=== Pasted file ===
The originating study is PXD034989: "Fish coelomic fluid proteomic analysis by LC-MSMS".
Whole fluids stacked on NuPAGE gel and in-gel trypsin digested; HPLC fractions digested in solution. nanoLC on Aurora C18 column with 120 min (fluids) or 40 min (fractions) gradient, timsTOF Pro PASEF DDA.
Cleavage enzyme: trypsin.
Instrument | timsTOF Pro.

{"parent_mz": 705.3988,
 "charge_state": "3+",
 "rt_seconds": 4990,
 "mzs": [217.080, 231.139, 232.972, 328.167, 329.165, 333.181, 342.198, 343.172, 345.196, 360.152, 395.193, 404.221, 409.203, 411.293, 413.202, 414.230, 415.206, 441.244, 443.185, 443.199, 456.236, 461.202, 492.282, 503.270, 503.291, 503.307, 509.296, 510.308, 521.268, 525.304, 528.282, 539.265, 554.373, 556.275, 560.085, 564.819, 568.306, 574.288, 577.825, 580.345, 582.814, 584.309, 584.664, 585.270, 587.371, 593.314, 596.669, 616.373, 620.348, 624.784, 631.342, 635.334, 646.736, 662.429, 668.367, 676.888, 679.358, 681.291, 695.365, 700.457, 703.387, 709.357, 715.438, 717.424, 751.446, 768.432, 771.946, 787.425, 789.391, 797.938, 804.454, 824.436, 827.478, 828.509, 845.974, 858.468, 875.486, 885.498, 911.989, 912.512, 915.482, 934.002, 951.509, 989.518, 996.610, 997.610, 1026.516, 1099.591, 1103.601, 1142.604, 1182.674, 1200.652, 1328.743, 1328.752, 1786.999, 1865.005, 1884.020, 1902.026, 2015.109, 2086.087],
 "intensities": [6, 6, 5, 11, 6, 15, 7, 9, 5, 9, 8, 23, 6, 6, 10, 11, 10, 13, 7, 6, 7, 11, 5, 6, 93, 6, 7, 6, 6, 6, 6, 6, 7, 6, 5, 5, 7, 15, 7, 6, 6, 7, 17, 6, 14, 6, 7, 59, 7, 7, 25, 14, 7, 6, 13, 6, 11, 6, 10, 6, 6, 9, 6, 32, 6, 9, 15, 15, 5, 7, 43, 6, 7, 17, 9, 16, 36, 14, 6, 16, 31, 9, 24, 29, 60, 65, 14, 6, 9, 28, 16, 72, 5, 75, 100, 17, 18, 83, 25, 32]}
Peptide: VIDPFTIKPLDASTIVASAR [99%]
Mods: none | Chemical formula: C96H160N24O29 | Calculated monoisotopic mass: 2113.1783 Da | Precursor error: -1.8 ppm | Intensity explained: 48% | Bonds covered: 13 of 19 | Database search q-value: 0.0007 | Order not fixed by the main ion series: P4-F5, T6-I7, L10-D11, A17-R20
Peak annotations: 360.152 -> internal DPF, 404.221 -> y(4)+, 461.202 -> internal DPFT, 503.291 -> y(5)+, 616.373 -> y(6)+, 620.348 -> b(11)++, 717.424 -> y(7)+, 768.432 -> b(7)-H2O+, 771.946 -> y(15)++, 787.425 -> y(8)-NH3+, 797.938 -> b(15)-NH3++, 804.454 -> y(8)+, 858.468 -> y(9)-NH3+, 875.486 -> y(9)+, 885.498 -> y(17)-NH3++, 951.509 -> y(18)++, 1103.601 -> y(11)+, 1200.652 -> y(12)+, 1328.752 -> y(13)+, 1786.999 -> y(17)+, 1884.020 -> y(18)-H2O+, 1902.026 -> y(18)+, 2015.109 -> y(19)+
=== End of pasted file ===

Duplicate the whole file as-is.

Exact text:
The originating study is PXD034989: "Fish coelomic fluid proteomic analysis by LC-MSMS".
Whole fluids stacked on NuPAGE gel and in-gel trypsin digested; HPLC fractions digested in solution. nanoLC on Aurora C18 column with 120 min (fluids) or 40 min (fractions) gradient, timsTOF Pro PASEF DDA.
Cleavage enzyme: trypsin.
Instrument | timsTOF Pro.

{"parent_mz": 705.3988,
 "charge_state": "3+",
 "rt_seconds": 4990,
 "mzs": [217.080, 231.139, 232.972, 328.167, 329.165, 333.181, 342.198, 343.172, 345.196, 360.152, 395.193, 404.221, 409.203, 411.293, 413.202, 414.230, 415.206, 441.244, 443.185, 443.199, 456.236, 461.202, 492.282, 503.270, 503.291, 503.307, 509.296, 510.308, 521.268, 525.304, 528.282, 539.265, 554.373, 556.275, 560.085, 564.819, 568.306, 574.288, 577.825, 580.345, 582.814, 584.309, 584.664, 585.270, 587.371, 593.314, 596.669, 616.373, 620.348, 624.784, 631.342, 635.334, 646.736, 662.429, 668.367, 676.888, 679.358, 681.291, 695.365, 700.457, 703.387, 709.357, 715.438, 717.424, 751.446, 768.432, 771.946, 787.425, 789.391, 797.938, 804.454, 824.436, 827.478, 828.509, 845.974, 858.468, 875.486, 885.498, 911.989, 912.512, 915.482, 934.002, 951.509, 989.518, 996.610, 997.610, 1026.516, 1099.591, 1103.601, 1142.604, 1182.674, 1200.652, 1328.743, 1328.752, 1786.999, 1865.005, 1884.020, 1902.026, 2015.109, 2086.087],
 "intensities": [6, 6, 5, 11, 6, 15, 7, 9, 5, 9, 8, 23, 6, 6, 10, 11, 10, 13, 7, 6, 7, 11, 5, 6, 93, 6, 7, 6, 6, 6, 6, 6, 7, 6, 5, 5, 7, 15, 7, 6, 6, 7, 17, 6, 14, 6, 7, 59, 7, 7, 25, 14, 7, 6, 13, 6, 11, 6, 10, 6, 6, 9, 6, 32, 6, 9, 15, 15, 5, 7, 43, 6, 7, 17, 9, 16, 36, 14, 6, 16, 31, 9, 24, 29, 60, 65, 14, 6, 9, 28, 16, 72, 5, 75, 100, 17, 18, 83, 25, 32]}
Peptide: VIDPFTIKPLDASTIVASAR [99%]
Mods: none | Chemical formula: C96H160N24O29 | Calculated monoisotopic mass: 2113.1783 Da | Precursor error: -1.8 ppm | Intensity explained: 48% | Bonds covered: 13 of 19 | Database search q-value: 0.0007 | Order not fixed by the main ion series: P4-F5, T6-I7, L10-D11, A17-R20
Peak annotations: 360.152 -> internal DPF, 404.221 -> y(4)+, 461.202 -> internal DPFT, 503.291 -> y(5)+, 616.373 -> y(6)+, 620.348 -> b(11)++, 717.424 -> y(7)+, 768.432 -> b(7)-H2O+, 771.946 -> y(15)++, 787.425 -> y(8)-NH3+, 797.938 -> b(15)-NH3++, 804.454 -> y(8)+, 858.468 -> y(9)-NH3+, 875.486 -> y(9)+, 885.498 -> y(17)-NH3++, 951.509 -> y(18)++, 1103.601 -> y(11)+, 1200.652 -> y(12)+, 1328.752 -> y(13)+, 1786.999 -> y(17)+, 1884.020 -> y(18)-H2O+, 1902.026 -> y(18)+, 2015.109 -> y(19)+